H: First of all, thank you so much for your incredibly kind and thoughtful review. I am so glad you liked the book!
In answer to your question – I guess I spent quite a bit of time creating and tweaking the rules of the world. Because I had previously been writing books about faeries and had so much folklore to draw on, this was an opportunity to make up something very different. I wanted the magic to feel thematically tied to the crime element. And also, because the world is an “open fantasy” where everyone knows about magic, I wanted magic to impact the world. I think my favorite thing was figuring out that people wore gloves all the time – and then imagining the way that bare hands would become taboo.
2. One of the most fun aspects of Cassel is his elaborate cons, like trying to get the cat from the animal rescue. How much research did you do in this area?
H: Well, I am lucky to know lots of scammers, so that was helpful, especially in that scene. Also, I know some people who work in animal shelters, so I was able to talk over the scene with them.
I did a lot of research on cons in general and would heartily recommend a book called THE BIG CON. It breaks down the steps of many different classic cons and was invaluable. I also really loved a true crime book called SON OF A GRIFTER. Reading about a boy being brought up with an entirely different moral code (never go to the police; if you can steal it and don’t, you’re a sucker) was very instructive in thinking about Cassel.
3. There’s a very cool Russian vein running though this story. The lead gangster family is Russian, there’s a jewel said to have once belonged to Rasputin and the climax takes place in a restaurant called Koshchey, named after the fairy tale character. As a huge fan of Russian mythology I have to ask is this a theme through the books or are we going to see the more traditional Italian Mafia make an appearance?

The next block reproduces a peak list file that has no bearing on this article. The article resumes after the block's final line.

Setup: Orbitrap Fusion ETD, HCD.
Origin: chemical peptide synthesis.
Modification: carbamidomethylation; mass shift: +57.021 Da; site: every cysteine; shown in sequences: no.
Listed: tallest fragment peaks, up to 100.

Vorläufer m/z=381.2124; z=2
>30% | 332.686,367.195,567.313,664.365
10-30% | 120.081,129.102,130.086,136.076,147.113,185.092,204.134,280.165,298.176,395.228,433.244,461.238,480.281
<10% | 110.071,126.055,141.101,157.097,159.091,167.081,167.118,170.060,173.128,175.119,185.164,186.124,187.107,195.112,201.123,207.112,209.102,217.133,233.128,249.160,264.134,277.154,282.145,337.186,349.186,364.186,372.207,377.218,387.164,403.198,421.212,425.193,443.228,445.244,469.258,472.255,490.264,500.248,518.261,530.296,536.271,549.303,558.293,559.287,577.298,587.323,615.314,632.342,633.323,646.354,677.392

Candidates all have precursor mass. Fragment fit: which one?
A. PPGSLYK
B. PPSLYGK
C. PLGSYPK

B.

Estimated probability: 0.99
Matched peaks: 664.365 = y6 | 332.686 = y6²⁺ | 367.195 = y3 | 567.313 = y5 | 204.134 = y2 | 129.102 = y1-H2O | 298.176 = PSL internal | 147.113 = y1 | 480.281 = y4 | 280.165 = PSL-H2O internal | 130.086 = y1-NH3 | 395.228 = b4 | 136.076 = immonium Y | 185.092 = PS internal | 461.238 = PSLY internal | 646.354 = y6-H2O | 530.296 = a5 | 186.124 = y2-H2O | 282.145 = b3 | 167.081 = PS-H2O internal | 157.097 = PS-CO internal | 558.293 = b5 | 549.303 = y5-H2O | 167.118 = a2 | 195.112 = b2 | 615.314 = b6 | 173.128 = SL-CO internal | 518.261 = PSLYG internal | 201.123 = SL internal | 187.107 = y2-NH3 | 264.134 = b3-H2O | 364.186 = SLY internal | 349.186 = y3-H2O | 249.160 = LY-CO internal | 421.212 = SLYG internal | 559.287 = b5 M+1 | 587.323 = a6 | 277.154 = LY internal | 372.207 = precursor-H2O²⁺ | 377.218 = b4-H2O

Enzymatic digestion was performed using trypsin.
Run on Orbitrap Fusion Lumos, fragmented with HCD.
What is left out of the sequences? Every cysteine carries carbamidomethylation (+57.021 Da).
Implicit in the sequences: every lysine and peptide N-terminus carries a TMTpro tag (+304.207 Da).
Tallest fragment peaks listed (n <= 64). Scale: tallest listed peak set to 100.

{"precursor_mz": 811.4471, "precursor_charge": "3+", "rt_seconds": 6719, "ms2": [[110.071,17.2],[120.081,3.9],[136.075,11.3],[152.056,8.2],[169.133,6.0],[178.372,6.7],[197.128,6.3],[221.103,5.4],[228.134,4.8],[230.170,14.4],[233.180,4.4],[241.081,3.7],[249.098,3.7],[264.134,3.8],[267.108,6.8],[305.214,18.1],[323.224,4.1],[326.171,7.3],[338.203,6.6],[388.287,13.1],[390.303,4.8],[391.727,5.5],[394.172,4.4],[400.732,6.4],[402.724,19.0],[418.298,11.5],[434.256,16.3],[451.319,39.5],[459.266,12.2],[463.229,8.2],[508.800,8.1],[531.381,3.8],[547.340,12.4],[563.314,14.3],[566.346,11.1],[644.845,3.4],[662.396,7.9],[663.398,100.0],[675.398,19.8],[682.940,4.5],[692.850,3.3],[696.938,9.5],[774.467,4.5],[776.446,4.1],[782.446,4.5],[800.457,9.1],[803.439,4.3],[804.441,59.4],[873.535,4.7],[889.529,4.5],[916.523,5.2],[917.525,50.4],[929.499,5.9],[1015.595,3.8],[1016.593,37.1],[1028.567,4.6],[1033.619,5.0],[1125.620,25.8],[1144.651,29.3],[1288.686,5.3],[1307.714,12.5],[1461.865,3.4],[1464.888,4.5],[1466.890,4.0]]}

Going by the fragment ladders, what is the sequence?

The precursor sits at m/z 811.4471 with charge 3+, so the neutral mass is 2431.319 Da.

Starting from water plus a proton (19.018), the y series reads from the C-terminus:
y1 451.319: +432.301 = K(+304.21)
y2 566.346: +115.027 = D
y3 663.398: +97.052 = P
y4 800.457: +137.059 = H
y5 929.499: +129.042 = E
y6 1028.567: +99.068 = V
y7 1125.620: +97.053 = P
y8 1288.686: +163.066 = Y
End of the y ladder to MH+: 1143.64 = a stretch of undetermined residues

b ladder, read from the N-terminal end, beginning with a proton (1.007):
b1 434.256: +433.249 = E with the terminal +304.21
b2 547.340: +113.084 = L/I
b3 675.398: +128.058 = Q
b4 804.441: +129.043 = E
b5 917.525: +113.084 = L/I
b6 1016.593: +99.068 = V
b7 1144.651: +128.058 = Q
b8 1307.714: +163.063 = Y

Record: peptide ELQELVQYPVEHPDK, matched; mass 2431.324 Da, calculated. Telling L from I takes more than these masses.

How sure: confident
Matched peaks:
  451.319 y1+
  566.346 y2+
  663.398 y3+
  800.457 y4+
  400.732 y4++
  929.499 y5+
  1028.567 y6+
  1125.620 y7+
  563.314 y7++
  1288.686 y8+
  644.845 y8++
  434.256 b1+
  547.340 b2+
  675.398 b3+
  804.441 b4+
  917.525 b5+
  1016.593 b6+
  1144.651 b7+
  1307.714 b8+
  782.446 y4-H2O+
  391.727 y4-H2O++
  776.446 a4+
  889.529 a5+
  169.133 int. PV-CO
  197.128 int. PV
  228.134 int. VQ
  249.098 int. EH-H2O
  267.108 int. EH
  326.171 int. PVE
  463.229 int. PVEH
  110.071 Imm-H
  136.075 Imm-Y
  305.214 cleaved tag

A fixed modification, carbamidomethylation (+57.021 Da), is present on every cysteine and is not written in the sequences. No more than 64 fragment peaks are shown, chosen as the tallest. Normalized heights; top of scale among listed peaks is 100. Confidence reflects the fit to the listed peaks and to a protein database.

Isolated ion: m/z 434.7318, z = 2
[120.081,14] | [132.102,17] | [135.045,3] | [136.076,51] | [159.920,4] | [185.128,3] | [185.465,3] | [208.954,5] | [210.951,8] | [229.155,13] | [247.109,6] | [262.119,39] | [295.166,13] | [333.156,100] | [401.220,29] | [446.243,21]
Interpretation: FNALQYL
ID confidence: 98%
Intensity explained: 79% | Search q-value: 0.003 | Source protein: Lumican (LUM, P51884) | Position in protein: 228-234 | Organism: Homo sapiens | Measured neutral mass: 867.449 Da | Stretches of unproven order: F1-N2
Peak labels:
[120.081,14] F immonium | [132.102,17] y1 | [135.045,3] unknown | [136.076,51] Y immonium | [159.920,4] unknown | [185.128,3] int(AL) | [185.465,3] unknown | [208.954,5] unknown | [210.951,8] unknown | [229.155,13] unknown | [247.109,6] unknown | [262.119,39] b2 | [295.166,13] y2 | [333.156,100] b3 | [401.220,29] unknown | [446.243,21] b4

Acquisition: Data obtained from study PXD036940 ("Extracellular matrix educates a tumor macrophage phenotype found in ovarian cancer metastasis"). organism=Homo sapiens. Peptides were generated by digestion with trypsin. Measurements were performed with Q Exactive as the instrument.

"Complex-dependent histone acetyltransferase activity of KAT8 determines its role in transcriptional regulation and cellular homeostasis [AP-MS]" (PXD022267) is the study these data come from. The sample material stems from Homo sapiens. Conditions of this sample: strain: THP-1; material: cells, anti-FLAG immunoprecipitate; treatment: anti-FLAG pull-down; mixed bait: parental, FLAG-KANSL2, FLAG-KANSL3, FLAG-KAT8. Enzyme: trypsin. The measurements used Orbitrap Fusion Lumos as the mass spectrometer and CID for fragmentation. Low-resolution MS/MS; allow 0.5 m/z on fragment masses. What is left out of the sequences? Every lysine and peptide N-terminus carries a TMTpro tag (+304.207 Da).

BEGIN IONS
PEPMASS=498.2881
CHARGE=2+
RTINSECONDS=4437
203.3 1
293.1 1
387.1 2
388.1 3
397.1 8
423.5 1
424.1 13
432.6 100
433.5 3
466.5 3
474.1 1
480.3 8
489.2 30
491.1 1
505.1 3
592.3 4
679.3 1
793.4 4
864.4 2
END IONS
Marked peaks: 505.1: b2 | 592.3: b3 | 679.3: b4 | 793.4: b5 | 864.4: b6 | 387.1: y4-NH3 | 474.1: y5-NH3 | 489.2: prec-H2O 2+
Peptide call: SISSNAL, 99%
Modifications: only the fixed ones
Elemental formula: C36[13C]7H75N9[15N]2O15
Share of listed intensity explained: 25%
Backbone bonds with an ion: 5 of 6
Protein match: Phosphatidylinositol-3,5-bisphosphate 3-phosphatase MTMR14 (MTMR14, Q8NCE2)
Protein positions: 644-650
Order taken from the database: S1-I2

H: Although we get to hear a little more about the Brennan family, the Zacharovs remain our primary connection to the world of organized crime in these books.
4. I love the idea of blowback. Can you tell us a bit about how this concept came about and what it is?
H: Thank you! Blowback is one of the ways that I limit the power of the curse magic in the books. Basically, a piece of each curse comes back at the person casting the curse. Every curse works the worker. To me, blowback feels like a natural consequence of magic, which is why I like it. I think magic should always have a cost.
5. Red Glove, the sequel, isn’t out for a while. Any minute clues you can give us? What have you planned for Cassel?
H: Without giving away too many spoilers for the first book, I think I can safely say that in RED GLOVE, Cassel has to decide what kind of person he wants to be. There are a lot of temptations in front of him – the biggest to do with love, all to do with power. As his grandfather tells him, “magic gives you lots of choices – most of them are bad.” He has to try and make the right choices.
Thanks to Holly for helping out on the KMKM tour. Phew, it's all feeling a little hectic. And there's still Melissa, Joy, Keirsten and Ally to come. If you've missed any, then click on the button somewhere on the right on this page. No, up a bit. Yes, there.
Okay, next Monday I will be in the US, touring around the wide open spaces, visiting schools and bookstores from California to Chicago and beyond! I will be the Robin to Rachel Hawkins' Batman, but that's because I've always thought I looked good in green shorts.
Hmm, I do have some additional stuff to tell you but forces beyond imaginings have told me to KEEP MY MOUTH SHUT. For now. Neveretheless, I can be bribed. If you do come along to any of the tour stops (see here), that would be great. If you bring pecan pie, that would be greater!